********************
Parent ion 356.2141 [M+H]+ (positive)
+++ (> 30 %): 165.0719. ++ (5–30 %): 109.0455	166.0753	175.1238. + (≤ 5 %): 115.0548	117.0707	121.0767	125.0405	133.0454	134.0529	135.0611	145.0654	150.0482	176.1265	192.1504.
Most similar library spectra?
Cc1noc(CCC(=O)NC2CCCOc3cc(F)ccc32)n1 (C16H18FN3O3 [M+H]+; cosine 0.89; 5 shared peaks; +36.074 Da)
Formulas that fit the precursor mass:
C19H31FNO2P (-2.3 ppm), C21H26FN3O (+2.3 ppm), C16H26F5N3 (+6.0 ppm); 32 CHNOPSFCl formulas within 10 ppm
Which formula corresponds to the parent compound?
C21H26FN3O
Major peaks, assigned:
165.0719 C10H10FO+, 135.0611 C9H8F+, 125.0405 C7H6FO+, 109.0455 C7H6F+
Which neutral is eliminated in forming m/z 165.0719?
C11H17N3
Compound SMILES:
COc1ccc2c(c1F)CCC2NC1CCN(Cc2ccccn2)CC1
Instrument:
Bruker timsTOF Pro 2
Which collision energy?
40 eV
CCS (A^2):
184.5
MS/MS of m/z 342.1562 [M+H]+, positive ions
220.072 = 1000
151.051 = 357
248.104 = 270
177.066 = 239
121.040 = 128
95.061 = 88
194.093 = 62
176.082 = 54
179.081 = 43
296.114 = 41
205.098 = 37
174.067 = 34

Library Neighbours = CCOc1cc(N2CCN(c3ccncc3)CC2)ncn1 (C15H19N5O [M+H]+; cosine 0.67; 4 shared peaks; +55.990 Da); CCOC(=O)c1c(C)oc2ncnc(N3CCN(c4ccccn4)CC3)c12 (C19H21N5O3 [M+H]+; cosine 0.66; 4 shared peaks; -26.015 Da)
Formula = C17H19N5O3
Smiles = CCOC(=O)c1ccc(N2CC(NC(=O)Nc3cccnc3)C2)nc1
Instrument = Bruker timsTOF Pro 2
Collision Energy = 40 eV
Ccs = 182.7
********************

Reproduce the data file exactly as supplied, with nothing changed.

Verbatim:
Parent ion 356.2141 [M+H]+ (positive)
+++ (> 30 %): 165.0719. ++ (5–30 %): 109.0455	166.0753	175.1238. + (≤ 5 %): 115.0548	117.0707	121.0767	125.0405	133.0454	134.0529	135.0611	145.0654	150.0482	176.1265	192.1504.
Most similar library spectra?
Cc1noc(CCC(=O)NC2CCCOc3cc(F)ccc32)n1 (C16H18FN3O3 [M+H]+; cosine 0.89; 5 shared peaks; +36.074 Da)
Formulas that fit the precursor mass:
C19H31FNO2P (-2.3 ppm), C21H26FN3O (+2.3 ppm), C16H26F5N3 (+6.0 ppm); 32 CHNOPSFCl formulas within 10 ppm
Which formula corresponds to the parent compound?
C21H26FN3O
Major peaks, assigned:
165.0719 C10H10FO+, 135.0611 C9H8F+, 125.0405 C7H6FO+, 109.0455 C7H6F+
Which neutral is eliminated in forming m/z 165.0719?
C11H17N3
Compound SMILES:
COc1ccc2c(c1F)CCC2NC1CCN(Cc2ccccn2)CC1
Instrument:
Bruker timsTOF Pro 2
Which collision energy?
40 eV
CCS (A^2):
184.5
MS/MS of m/z 342.1562 [M+H]+, positive ions
220.072 = 1000
151.051 = 357
248.104 = 270
177.066 = 239
121.040 = 128
95.061 = 88
194.093 = 62
176.082 = 54
179.081 = 43
296.114 = 41
205.098 = 37
174.067 = 34

Library Neighbours = CCOc1cc(N2CCN(c3ccncc3)CC2)ncn1 (C15H19N5O [M+H]+; cosine 0.67; 4 shared peaks; +55.990 Da); CCOC(=O)c1c(C)oc2ncnc(N3CCN(c4ccccn4)CC3)c12 (C19H21N5O3 [M+H]+; cosine 0.66; 4 shared peaks; -26.015 Da)
Formula = C17H19N5O3
Smiles = CCOC(=O)c1ccc(N2CC(NC(=O)Nc3cccnc3)C2)nc1
Instrument = Bruker timsTOF Pro 2
Collision Energy = 40 eV
Ccs = 182.7